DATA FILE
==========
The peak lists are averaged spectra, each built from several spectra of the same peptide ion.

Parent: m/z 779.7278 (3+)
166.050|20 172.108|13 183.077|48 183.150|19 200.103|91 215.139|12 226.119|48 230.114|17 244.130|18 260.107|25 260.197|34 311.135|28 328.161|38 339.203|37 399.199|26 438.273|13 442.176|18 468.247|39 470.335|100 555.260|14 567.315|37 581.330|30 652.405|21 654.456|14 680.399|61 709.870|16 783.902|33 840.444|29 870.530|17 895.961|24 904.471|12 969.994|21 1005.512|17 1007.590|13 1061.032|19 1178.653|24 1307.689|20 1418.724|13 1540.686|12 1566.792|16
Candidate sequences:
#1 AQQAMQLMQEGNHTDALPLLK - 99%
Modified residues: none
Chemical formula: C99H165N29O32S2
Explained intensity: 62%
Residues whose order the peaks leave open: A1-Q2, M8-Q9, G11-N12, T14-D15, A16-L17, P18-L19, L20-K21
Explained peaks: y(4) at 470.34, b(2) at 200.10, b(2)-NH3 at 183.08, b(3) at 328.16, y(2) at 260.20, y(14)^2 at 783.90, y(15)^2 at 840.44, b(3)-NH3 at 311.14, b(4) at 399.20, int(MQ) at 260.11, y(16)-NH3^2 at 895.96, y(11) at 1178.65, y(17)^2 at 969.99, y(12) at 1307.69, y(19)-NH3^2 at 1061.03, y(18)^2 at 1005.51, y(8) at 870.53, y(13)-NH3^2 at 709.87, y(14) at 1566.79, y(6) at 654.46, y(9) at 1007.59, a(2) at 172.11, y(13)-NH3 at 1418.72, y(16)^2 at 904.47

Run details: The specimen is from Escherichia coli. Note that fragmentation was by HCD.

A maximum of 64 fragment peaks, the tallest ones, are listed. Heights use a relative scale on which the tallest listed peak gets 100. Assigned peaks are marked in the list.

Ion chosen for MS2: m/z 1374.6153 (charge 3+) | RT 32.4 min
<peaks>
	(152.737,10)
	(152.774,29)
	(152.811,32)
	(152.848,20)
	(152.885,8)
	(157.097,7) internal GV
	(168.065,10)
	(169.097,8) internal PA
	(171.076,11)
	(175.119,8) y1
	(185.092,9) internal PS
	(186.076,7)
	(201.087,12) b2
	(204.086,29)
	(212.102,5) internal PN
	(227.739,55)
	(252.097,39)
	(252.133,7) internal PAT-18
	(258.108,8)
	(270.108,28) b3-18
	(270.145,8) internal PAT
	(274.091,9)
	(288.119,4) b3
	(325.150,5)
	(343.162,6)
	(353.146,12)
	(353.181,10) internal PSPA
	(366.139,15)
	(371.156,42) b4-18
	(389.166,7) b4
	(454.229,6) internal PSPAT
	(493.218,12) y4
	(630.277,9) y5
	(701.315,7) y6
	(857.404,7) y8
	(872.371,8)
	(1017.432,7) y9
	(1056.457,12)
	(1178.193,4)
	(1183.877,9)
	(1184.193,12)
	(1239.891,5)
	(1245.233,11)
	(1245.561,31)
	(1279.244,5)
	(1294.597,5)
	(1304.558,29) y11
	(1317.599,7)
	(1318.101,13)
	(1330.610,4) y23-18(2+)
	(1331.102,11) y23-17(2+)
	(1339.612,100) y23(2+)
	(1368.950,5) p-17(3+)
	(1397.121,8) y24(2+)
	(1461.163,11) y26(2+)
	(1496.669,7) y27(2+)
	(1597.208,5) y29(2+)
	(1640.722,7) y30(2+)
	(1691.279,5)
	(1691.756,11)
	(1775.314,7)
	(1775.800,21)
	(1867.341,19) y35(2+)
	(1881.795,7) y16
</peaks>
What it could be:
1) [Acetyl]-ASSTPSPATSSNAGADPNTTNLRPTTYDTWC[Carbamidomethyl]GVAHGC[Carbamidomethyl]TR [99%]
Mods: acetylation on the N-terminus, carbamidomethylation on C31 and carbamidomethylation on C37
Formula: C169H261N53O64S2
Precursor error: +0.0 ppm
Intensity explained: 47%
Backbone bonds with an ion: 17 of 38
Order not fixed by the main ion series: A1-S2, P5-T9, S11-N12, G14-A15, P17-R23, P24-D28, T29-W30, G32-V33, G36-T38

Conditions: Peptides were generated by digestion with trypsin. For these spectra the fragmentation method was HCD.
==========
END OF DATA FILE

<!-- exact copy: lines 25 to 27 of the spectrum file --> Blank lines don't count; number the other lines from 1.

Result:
	(185.092,9) internal PS
	(186.076,7)
	(201.087,12) b2